- the knowledge to identify what, how and why something happened, and this knowledge is vital to preventing it from happening again.
- the understanding that root causes are identifiable and can be managed with corrective actions.
- an ease of data collection, root cause identification, and corrective action recommendations and implementation.
Still not convinced root cause analysis training is for you?
GUARANTEE for the 2-Day TapRooT® Incident Investigation and Root Cause Analysis Course: Attend this course, go back to work, and use what you have learned to analyze accidents, incidents, near-misses, equipment failures, operating issues, or quality problems. If you don’t find root causes that you previously would have overlooked and if you and your management don’t agree that the corrective actions that you recommend are much more effective, just return your course materials/software and we will refund the entire course fee.
CLICK HERE to register for the 2-Day TapRooT® Incident Investigation and Root Cause Analysis Course.
The 2016 Global TapRooT® Summit is on the schedule! Save the date, August 1-5, 2016 in San Antonio, Texas. Stay updated about our global event by subscribing to our weekly eNewsletter. Just send an e-mail to firstname.lastname@example.org with the subject line “subscribe.”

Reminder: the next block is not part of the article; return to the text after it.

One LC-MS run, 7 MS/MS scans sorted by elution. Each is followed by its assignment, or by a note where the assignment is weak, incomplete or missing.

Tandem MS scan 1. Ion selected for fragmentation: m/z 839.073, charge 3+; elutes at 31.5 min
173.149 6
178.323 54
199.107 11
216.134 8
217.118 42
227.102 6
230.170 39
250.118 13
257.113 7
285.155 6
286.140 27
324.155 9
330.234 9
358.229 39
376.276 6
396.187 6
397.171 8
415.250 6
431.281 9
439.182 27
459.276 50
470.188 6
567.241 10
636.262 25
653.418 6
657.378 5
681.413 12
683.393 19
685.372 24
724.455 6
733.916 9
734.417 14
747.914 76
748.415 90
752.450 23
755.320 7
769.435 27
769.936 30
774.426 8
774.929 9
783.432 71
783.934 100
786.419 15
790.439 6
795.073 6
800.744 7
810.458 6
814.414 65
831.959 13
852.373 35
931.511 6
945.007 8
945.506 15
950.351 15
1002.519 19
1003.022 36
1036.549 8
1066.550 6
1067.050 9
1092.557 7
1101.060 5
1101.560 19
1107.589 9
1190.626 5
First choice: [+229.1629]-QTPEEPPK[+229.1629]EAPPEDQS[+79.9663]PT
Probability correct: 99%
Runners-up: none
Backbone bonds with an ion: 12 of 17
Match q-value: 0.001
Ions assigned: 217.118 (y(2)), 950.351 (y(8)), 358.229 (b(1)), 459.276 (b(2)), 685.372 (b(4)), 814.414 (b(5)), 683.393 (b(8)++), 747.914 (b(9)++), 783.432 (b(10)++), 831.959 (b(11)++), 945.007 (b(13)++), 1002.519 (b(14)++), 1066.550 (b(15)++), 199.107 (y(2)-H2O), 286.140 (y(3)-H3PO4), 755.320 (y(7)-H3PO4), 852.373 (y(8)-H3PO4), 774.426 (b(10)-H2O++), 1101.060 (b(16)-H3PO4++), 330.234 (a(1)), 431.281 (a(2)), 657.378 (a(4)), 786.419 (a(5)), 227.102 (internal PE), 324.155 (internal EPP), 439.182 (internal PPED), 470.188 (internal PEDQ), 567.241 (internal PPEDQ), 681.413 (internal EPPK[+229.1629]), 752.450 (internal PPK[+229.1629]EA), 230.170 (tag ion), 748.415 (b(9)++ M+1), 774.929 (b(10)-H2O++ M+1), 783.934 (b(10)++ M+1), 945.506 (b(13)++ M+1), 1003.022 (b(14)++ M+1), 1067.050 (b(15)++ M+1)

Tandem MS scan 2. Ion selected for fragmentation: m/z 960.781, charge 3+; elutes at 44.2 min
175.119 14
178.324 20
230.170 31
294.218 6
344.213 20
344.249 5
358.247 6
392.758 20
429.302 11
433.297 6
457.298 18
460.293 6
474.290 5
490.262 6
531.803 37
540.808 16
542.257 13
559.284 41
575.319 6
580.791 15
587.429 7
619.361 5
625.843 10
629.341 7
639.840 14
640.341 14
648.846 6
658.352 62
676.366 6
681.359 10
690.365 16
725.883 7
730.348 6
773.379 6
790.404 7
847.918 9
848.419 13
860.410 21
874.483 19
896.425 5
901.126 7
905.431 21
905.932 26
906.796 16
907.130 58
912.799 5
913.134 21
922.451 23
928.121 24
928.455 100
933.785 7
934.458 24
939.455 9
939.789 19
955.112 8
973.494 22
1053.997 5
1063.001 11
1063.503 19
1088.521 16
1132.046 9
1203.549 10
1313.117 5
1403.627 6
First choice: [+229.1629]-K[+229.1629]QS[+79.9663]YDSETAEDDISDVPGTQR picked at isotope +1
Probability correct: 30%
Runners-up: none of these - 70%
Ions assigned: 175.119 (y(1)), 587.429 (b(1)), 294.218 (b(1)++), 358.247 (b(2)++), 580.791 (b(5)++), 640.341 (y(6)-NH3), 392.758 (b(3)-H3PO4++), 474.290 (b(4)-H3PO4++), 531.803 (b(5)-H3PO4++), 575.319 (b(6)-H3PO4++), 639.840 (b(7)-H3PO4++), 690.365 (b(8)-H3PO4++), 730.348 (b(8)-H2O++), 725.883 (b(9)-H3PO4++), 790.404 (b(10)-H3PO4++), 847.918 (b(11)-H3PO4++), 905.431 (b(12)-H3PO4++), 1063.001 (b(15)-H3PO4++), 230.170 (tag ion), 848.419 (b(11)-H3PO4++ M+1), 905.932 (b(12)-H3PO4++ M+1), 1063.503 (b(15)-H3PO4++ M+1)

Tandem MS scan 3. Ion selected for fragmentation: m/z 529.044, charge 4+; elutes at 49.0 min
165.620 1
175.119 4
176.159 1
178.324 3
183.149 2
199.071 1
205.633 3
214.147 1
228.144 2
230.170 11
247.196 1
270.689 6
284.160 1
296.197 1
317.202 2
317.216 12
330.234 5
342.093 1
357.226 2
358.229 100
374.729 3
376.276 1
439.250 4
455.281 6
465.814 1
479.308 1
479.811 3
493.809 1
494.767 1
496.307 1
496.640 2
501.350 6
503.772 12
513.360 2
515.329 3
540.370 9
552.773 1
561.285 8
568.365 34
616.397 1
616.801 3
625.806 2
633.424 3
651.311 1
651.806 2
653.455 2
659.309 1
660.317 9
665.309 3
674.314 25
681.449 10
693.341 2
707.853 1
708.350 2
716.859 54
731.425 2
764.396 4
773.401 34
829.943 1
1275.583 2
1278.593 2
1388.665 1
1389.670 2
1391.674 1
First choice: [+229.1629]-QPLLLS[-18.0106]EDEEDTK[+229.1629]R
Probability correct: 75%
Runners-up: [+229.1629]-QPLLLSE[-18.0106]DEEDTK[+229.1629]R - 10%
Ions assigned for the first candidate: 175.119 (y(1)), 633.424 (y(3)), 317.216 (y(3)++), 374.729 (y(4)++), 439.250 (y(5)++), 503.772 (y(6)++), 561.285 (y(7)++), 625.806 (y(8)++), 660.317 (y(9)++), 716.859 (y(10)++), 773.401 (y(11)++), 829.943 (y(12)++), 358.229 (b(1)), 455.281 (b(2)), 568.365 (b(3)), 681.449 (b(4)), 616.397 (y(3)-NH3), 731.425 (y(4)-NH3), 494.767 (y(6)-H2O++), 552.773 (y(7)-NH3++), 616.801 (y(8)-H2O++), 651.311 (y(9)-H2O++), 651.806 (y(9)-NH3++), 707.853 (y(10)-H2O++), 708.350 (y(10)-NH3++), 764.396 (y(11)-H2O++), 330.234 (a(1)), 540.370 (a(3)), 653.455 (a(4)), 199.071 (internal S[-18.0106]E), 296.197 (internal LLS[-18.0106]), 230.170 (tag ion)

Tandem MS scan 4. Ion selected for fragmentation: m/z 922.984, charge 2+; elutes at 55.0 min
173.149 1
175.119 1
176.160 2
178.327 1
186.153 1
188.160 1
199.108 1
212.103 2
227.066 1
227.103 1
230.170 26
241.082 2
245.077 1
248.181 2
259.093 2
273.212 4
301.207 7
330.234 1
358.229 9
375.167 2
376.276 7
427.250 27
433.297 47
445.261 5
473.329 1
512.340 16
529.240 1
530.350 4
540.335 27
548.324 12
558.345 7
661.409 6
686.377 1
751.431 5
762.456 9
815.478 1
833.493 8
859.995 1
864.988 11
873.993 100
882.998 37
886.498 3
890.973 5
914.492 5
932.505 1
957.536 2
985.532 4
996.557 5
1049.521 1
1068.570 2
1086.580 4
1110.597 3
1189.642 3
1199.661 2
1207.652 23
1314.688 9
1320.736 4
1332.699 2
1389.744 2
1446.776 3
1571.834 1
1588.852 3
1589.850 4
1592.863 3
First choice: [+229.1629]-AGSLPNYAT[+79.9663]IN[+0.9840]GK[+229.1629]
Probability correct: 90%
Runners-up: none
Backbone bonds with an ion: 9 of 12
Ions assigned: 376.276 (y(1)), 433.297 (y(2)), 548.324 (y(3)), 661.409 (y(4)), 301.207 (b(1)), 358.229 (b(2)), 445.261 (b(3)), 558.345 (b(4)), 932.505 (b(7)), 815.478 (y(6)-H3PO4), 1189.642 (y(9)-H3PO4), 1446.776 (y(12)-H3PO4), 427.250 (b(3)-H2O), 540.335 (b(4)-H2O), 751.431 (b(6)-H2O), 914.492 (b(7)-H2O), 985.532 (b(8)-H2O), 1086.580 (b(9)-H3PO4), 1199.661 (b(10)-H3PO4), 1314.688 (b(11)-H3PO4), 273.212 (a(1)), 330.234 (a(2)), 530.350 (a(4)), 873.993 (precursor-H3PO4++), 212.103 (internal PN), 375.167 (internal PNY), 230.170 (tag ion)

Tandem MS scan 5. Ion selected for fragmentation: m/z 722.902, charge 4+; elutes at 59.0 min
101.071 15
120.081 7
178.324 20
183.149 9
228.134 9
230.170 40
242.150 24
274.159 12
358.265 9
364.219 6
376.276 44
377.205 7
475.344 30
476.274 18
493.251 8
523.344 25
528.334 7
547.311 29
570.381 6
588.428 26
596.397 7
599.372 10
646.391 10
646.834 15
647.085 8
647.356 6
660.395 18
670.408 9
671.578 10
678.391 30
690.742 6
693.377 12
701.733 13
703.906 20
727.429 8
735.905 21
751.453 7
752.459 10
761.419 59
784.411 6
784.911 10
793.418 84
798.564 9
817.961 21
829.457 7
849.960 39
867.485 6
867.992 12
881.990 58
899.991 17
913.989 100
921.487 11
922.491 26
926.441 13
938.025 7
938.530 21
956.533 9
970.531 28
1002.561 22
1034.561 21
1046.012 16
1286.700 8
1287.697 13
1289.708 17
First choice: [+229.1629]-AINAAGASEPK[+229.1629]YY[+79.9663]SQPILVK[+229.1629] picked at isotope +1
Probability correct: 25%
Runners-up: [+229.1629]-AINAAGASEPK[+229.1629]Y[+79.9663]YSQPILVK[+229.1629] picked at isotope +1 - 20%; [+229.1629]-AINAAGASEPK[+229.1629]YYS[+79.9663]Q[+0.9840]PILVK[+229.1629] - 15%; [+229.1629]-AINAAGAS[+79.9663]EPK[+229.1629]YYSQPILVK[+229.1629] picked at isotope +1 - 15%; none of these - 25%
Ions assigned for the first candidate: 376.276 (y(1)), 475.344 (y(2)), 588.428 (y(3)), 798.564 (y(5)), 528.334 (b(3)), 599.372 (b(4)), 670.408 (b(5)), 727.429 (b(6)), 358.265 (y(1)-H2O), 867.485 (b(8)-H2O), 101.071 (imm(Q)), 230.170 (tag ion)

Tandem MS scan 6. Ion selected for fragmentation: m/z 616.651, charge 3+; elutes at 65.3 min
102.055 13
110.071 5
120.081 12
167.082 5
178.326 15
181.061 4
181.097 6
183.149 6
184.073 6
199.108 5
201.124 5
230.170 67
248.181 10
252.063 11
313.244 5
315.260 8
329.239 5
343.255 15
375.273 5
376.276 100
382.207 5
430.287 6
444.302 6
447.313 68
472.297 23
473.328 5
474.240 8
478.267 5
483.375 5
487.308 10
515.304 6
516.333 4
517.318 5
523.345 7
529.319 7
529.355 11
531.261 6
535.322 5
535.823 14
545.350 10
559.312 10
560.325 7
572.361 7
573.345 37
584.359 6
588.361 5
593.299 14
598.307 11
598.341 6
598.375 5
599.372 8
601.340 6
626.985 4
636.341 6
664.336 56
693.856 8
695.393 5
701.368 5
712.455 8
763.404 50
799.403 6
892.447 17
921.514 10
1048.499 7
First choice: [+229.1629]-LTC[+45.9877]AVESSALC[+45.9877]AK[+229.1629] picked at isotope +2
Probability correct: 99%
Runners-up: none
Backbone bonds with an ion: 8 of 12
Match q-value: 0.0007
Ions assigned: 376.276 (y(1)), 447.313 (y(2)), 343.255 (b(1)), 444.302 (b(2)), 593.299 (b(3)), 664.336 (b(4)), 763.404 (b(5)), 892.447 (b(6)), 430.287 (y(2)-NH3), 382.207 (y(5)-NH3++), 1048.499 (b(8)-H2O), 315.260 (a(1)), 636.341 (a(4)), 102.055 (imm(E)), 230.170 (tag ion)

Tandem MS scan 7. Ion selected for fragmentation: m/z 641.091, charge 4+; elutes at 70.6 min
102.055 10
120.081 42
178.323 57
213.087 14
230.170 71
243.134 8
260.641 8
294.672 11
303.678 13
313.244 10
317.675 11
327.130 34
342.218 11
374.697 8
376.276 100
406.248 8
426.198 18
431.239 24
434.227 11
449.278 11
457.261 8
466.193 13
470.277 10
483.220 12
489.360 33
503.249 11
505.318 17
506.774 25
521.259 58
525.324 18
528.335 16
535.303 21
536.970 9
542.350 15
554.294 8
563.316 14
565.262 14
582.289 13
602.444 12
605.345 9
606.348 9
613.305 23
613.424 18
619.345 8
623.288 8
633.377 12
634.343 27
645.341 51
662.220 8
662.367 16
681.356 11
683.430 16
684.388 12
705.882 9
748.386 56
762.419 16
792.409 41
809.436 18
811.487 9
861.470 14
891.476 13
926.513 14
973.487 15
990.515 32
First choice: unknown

A manager and a leader have two very different yet critical roles for the success of every business. It is extremely rare to find an individual who can serve both roles.
It may seem intuitive to know which role you’re in, but sometimes a manager will find himself miserable in a position because he is a leader, and a leader doing a manager’s job is like trying to fit a round peg into a square hole.
Knowing whether you are a leader or a manager helps you fit into the organizational structure of your company, and benefits both you and the company.
Here are three primary differences between and manager and a leader:
Manager: You’ve been told you’re the “brains of the business.”
Leader: You’ve been told you “inspire action” with your ideas.
Manager: You set exciting goals, i.e., how many green widgets will be produced and sold this week.
Leader: You respectfully question exciting goals, i.e., is the sale of green widgets in line with our company’s core values?
Manager: You major in the “how” and “when,” establishing systems, operating procedures and incentive programs.
Leader: You major in the “what” and “why,” establishing the mission statement, long-term vision, and the direction of the company.
People ask the difference between a leader and a boss. The leader leads and the boss drives. ~ Theodore Roosevelt
While it’s true that some managers inspire and some leaders can create great systems, these are not their primary strengths.